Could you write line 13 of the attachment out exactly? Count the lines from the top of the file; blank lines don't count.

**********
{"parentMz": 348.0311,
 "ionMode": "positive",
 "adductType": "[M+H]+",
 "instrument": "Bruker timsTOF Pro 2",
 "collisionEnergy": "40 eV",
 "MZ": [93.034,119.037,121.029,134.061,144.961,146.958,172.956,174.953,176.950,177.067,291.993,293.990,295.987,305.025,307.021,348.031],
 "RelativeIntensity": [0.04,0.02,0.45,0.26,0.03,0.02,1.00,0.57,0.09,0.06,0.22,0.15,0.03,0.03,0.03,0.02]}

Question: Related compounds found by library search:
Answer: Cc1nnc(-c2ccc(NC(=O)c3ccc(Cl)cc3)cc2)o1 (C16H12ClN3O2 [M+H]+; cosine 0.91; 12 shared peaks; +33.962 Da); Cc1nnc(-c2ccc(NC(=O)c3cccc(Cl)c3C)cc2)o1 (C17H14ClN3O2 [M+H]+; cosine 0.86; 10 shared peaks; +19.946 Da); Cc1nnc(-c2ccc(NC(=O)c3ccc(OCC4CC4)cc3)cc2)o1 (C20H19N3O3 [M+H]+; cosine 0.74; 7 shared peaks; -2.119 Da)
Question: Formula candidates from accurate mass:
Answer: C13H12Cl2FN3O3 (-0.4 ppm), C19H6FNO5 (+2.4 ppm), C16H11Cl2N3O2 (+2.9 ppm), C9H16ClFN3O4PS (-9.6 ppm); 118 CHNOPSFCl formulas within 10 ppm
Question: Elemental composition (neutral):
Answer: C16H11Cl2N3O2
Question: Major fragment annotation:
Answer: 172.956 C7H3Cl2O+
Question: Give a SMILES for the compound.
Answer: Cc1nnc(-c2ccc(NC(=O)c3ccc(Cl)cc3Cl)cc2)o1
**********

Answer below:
Answer: C16H11Cl2N3O2